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Principles of Macroeconomics


4. Loanable Funds Market and Production Possibilities


Here we learn about what determines savings decisions (the supply of loanable funds) and investment decisions (the demand for loanable funds). Investment decisions are the decisions of firms to build or purchase capital equipment, i.e. manufactured goods that are used in the production of other goods. The implications for the loanable funds market concern short-run and long-run economic activity. In the short-run, less investment in equilibrium leads to lower demand for final goods and services. In the long-run, less investment in the present leads to an otherwise lower capital stock in the future, which limits production possibilities.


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Saving is Equal to Investment

In this Pencast, we show mathematically, that the level of saving in the macroeconomy is equal to the level of investment. Saving is equal to the sum of saving decisions by consumers, saving by the government (can be negative, if the government runs budget deficits), and saving by the rest of the world (i.e. when on average people borrow from the rest of the world to finance import purchases above and beyond revenue from export sales). Investment is primarily firm's purchases of capital goods. [Play Pencast]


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Equilibrium in Loanable Funds Market

Here we demonstrate how we graphically model equilibrium in the loanable funds market. The graphical model will be useful to analyze what happens to interest rates, saving, and investment, when macroeconomic shocks influence the supply or demand for loanable funds. [Play Pencast]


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Shifts in Investment Demand

In this Pencast we discuss factors that can shift investment demand decisions, and use the graphical model to determine the equilibrium effects on the interest rate and levels of investment and saving. [Play Pencast]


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Shifts in Saving Supply - Part 1

In this Pencast we discuss factors that can shift consumers' saving supply decisions, and use the graphical model to determine the equilibrium effects on the interest rate and levels of investment and saving. [Play Pencast]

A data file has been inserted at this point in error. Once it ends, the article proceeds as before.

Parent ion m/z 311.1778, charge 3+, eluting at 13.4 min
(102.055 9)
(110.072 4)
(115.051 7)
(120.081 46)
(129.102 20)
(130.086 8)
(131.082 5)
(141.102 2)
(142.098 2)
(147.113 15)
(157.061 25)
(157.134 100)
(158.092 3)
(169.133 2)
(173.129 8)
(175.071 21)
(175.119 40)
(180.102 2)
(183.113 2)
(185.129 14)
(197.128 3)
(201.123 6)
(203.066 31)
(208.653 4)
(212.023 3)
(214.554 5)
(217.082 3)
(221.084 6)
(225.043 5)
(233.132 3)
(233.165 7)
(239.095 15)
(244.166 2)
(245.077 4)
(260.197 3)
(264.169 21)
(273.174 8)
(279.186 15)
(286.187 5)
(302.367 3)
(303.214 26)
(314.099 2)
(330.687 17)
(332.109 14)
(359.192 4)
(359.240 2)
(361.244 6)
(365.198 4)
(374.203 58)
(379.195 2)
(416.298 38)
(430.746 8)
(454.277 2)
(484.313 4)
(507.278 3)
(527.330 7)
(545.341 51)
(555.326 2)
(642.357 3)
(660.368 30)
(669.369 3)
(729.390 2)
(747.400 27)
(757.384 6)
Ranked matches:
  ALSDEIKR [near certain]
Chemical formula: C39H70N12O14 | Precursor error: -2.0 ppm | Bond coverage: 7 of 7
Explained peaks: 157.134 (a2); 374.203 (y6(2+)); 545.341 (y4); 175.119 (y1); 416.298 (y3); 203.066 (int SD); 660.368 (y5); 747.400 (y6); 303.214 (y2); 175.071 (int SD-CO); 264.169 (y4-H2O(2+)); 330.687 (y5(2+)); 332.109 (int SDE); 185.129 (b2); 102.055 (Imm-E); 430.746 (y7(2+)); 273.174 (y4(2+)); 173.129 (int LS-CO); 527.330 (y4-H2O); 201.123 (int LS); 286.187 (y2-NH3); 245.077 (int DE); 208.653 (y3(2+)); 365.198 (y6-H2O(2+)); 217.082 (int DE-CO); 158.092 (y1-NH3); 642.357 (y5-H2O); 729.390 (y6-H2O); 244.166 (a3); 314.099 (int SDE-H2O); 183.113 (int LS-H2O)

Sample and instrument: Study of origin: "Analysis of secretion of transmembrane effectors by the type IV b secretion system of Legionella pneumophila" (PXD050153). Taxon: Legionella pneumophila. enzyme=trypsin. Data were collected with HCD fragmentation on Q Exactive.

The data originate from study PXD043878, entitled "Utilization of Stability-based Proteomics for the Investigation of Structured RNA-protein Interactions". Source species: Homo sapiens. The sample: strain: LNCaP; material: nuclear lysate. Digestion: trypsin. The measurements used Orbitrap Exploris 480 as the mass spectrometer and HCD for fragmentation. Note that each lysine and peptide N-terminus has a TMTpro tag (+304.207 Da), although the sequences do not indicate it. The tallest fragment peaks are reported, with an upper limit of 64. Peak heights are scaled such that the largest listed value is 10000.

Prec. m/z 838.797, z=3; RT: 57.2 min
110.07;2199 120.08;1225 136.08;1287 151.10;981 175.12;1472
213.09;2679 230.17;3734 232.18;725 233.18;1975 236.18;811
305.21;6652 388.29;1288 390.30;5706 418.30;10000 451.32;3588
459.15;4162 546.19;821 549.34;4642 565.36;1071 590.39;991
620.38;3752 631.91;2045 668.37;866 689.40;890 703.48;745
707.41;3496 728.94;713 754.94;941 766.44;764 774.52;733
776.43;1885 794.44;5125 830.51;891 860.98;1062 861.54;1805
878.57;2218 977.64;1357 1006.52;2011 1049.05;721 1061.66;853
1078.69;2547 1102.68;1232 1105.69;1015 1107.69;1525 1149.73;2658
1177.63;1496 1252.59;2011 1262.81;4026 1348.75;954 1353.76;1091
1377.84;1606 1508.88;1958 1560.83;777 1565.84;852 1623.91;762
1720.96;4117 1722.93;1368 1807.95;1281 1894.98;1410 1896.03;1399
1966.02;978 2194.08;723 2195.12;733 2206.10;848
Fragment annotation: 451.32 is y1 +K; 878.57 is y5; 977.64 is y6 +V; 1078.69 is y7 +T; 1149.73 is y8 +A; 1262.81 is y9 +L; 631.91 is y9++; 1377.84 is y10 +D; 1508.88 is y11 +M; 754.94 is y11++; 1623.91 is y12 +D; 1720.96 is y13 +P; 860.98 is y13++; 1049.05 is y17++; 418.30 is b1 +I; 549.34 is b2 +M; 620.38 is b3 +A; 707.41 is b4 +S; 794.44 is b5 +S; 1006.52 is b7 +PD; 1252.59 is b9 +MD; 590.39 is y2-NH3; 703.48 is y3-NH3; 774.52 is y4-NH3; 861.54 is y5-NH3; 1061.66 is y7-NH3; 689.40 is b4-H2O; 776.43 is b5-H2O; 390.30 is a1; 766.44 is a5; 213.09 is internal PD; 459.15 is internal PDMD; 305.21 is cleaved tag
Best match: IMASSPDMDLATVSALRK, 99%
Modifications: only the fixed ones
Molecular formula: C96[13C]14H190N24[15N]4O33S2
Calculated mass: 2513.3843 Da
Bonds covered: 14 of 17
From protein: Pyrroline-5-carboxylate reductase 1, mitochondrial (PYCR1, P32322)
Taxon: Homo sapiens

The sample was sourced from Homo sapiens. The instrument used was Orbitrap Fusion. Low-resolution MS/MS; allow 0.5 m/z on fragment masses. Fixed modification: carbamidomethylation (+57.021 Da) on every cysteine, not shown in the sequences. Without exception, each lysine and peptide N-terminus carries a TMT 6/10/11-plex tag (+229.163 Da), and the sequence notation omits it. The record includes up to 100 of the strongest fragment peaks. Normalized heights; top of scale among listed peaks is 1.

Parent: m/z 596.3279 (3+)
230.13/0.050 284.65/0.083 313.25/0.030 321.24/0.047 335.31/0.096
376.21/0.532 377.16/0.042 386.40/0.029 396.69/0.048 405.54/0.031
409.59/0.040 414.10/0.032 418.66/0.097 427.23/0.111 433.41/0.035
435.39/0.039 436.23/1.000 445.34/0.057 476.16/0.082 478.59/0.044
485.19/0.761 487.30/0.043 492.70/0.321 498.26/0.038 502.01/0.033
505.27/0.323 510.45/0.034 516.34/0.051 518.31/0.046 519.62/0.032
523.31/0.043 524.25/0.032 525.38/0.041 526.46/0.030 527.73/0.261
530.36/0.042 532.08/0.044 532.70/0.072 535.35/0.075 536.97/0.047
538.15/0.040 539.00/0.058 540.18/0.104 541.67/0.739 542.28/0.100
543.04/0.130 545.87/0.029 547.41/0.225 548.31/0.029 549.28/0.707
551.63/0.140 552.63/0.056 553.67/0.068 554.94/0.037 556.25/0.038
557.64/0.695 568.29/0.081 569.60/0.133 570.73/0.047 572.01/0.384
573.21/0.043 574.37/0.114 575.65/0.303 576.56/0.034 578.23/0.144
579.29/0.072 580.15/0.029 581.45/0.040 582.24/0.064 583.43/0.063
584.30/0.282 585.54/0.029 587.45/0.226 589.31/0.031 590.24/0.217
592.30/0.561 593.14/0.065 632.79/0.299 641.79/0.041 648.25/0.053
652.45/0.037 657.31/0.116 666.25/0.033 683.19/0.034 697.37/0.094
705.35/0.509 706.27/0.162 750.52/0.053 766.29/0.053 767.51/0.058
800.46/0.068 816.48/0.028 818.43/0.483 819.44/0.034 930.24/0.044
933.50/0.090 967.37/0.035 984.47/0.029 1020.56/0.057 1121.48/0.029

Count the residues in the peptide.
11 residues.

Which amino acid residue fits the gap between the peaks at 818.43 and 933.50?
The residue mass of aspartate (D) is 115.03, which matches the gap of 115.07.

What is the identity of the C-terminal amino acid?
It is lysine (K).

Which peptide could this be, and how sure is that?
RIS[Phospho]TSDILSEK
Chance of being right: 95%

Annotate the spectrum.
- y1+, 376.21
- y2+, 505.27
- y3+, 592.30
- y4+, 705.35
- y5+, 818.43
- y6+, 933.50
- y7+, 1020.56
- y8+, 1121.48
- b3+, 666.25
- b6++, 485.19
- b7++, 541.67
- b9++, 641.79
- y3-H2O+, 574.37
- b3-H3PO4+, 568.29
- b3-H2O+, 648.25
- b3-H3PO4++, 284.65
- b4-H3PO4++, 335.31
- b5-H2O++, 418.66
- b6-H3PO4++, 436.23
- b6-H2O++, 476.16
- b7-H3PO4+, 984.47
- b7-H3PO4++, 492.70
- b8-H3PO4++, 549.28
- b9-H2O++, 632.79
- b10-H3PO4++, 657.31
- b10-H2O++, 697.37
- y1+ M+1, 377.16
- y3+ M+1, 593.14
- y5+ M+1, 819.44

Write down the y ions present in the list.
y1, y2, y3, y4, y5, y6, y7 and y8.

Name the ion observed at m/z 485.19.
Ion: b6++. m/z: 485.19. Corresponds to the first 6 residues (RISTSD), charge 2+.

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Shifts in Saving Supply - Part 2

In this Pencast we discuss political and international factors that can shift saving supply. We use the graphical model to determine the equilibrium effects on the interest rate and levels of investment and saving. [Play Pencast]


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Productivity Curve

The productivity curve illustrates the long-run relationship between the level of per-worker output of goods and services, and the average level of capital stock per worker that available. As more capital is available for worker, the average level of production can be higher. In the Pencast, we go into more detail on how production rises or falls, should capital stock rise or fall. Long-run levels of capital stock rises or falls when current equilibrium levels of investment rise or fall, respectively. Therefore, among other things, this model illustrates the long-run consequences of the loanable funds market on production possibilities. [Play Pencast]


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Shifts in the Productivity Curve

Other things besides the level of available capital stock can influence worker productivity. This Pencast discusses some of these. We demonstrate how we model such changes, and use the model to illustrate the impact on long-run output per worker. [Play Pencast]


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